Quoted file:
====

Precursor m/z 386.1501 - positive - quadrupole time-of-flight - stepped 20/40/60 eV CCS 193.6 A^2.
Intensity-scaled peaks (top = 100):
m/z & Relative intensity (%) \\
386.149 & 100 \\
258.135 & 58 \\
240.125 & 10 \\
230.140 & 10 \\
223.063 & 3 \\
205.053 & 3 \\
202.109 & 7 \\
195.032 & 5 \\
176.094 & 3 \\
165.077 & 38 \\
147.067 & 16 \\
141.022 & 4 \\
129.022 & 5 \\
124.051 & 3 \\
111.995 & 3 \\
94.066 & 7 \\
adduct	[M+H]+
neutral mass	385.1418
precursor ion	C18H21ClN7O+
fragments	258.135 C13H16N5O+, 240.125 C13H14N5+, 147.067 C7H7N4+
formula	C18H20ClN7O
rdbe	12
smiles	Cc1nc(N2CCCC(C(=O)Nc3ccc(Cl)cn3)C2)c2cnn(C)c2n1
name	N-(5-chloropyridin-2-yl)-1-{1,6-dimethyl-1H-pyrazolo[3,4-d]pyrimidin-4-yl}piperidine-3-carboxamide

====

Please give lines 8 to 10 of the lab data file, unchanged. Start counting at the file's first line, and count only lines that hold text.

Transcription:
223.063 & 3 \\
205.053 & 3 \\
202.109 & 7 \\